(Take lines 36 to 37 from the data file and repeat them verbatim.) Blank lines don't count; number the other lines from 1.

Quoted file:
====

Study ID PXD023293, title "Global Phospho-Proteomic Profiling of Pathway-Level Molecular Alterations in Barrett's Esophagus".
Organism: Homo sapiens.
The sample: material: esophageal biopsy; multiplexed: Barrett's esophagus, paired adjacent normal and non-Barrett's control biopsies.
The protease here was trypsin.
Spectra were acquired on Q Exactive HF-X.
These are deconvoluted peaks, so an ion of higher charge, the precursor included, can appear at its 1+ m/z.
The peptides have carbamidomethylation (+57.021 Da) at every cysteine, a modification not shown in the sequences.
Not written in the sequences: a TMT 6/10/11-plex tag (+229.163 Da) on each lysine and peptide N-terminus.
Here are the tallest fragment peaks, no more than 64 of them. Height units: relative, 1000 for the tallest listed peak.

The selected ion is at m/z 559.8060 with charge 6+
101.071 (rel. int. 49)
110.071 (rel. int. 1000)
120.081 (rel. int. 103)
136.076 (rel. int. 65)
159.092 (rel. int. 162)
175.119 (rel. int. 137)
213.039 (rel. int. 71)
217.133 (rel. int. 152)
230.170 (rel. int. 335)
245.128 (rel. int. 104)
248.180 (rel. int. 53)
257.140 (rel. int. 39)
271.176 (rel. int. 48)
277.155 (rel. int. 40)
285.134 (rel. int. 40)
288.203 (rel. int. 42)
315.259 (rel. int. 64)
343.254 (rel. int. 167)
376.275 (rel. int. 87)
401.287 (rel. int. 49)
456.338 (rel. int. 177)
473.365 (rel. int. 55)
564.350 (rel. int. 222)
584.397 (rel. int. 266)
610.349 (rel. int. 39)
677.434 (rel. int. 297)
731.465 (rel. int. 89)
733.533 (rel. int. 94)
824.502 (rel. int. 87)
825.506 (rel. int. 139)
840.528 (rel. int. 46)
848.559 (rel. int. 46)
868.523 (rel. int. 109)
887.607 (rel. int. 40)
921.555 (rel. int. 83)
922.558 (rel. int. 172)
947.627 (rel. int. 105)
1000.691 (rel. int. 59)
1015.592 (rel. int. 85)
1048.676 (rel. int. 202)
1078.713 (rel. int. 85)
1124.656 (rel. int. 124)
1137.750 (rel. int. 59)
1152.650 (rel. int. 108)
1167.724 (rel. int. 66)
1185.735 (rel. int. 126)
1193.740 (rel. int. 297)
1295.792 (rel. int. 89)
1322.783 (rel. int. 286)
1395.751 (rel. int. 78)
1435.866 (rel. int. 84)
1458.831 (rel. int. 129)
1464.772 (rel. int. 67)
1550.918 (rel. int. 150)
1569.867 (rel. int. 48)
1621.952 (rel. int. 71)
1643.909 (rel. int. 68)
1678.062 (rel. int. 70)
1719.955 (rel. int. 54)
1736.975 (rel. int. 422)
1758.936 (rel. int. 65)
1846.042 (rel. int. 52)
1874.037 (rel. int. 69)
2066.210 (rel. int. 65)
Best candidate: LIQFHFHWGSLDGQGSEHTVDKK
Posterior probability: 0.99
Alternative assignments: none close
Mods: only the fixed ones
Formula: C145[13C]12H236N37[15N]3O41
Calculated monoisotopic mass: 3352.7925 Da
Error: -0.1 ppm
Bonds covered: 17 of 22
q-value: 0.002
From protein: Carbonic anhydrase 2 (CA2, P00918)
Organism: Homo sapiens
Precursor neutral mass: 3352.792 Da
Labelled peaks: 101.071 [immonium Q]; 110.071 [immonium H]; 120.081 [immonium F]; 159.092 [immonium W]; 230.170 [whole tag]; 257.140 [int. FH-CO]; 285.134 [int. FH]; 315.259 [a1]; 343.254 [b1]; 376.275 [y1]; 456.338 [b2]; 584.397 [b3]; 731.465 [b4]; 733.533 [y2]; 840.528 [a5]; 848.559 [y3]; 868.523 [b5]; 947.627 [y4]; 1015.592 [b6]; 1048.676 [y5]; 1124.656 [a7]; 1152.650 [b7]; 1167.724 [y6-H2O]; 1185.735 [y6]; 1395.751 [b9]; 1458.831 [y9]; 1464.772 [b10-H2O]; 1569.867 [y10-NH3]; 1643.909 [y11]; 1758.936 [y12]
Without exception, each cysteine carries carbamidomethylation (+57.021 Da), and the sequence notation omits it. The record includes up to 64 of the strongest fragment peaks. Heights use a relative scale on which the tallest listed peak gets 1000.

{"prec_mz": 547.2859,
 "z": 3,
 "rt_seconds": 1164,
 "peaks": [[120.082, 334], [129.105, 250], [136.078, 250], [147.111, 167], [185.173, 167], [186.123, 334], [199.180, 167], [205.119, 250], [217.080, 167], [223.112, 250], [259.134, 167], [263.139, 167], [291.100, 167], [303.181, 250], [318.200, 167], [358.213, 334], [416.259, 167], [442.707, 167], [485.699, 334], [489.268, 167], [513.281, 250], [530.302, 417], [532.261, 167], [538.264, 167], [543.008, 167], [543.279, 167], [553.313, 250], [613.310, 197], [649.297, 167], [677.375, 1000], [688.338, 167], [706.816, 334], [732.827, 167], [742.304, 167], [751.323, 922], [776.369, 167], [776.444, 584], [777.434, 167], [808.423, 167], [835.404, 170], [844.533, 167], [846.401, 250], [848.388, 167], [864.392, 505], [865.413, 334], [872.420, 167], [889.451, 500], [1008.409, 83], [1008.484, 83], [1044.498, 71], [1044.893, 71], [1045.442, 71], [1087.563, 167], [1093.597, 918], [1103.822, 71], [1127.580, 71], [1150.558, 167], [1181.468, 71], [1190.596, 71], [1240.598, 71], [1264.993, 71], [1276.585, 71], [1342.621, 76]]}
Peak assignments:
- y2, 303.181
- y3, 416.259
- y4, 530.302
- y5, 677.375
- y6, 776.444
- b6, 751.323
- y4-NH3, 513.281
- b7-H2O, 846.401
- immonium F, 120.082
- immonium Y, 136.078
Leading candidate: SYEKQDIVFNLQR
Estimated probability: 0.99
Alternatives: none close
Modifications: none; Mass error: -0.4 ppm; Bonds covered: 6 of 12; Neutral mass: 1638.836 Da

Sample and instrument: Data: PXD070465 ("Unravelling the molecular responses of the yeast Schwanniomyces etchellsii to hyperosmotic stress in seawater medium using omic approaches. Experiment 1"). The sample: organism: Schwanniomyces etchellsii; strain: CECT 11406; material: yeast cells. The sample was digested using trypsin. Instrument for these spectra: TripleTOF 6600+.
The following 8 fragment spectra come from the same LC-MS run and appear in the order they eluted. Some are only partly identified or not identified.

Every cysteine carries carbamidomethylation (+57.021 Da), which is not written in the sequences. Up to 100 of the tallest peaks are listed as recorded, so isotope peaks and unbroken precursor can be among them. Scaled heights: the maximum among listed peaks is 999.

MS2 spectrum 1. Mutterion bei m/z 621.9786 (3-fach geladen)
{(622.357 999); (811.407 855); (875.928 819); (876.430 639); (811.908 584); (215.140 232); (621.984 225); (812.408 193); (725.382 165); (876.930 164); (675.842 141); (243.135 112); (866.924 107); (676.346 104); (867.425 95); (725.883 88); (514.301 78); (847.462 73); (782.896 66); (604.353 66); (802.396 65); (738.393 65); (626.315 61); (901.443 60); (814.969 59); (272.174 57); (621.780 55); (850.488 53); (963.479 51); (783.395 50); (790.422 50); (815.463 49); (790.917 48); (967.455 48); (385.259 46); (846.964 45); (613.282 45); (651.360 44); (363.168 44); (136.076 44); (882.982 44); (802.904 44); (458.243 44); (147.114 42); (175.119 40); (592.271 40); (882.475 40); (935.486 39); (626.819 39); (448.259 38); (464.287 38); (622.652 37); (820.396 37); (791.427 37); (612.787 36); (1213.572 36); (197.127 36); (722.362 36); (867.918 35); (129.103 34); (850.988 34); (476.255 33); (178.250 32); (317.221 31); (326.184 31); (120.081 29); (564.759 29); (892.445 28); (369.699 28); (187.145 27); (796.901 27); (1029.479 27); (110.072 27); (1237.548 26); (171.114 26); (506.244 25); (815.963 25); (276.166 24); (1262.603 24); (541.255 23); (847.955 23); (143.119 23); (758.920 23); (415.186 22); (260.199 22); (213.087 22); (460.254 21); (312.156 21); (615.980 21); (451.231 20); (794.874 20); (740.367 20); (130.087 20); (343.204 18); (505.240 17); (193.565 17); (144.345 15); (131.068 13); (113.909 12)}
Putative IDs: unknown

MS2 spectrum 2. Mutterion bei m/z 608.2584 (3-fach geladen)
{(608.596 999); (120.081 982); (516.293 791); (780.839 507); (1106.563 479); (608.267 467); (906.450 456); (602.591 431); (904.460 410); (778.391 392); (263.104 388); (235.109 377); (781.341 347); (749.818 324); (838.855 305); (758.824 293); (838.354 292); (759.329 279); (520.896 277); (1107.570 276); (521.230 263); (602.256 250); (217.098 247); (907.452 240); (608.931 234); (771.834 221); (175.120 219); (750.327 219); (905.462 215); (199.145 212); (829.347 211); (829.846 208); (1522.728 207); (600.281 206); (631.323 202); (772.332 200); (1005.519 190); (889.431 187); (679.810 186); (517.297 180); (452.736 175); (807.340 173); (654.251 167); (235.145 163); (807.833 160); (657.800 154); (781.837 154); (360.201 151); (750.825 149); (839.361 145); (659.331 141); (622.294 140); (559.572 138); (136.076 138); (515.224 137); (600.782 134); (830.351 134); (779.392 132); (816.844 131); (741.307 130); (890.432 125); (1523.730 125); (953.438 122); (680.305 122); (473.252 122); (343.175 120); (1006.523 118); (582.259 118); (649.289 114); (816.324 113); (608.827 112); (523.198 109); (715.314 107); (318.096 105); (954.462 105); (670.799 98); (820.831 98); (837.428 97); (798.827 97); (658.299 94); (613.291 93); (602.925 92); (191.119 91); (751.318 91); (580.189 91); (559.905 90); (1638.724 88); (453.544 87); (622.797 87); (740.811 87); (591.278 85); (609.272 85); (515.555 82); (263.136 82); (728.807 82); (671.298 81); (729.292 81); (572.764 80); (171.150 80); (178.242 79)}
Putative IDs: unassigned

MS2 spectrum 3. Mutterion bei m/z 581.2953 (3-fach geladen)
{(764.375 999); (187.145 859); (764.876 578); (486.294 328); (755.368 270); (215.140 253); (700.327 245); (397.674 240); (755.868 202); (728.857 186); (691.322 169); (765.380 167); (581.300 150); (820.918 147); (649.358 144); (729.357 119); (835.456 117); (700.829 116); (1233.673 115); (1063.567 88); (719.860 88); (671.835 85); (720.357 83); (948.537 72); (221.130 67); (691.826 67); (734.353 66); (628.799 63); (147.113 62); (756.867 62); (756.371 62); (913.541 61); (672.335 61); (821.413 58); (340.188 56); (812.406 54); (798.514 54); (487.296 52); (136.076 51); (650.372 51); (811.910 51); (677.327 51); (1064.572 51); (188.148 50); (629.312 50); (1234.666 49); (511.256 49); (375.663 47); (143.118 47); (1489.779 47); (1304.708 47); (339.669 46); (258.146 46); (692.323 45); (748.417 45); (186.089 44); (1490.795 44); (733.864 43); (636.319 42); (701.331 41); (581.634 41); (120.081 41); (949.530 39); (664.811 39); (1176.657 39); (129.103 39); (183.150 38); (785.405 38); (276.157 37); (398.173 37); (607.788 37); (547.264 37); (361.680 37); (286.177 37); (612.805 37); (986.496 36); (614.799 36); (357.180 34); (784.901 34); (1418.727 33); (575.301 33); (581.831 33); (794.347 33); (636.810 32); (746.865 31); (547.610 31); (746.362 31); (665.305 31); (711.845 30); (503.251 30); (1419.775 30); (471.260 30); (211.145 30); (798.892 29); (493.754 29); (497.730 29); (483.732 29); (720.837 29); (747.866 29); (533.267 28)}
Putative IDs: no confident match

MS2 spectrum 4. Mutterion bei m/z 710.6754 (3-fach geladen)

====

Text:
677.434 (rel. int. 297)
731.465 (rel. int. 89)